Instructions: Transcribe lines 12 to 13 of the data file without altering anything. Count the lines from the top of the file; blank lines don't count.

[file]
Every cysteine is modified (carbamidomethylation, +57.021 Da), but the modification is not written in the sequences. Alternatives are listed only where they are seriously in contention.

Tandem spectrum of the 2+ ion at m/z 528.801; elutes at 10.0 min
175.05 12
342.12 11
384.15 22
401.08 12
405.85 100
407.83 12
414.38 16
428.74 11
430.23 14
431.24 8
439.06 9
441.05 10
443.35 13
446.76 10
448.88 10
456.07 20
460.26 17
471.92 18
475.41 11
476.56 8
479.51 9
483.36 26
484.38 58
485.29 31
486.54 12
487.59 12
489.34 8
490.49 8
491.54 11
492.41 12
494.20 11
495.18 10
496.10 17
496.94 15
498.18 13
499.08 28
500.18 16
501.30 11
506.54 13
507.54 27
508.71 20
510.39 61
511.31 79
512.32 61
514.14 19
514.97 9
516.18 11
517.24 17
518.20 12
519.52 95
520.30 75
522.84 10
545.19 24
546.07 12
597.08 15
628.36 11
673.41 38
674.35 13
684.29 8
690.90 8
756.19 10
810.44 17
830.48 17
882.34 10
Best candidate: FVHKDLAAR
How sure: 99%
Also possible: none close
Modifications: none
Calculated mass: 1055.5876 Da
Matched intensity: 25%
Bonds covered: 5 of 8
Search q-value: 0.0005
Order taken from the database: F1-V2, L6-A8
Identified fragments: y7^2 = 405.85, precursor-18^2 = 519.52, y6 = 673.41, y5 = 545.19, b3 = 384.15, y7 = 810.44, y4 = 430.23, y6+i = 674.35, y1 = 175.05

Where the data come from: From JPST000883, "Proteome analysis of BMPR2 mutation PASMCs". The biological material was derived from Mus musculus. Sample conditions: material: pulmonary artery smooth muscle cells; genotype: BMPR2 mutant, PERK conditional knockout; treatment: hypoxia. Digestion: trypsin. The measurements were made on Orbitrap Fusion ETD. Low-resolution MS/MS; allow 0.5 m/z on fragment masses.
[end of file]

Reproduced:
431.24 8
439.06 9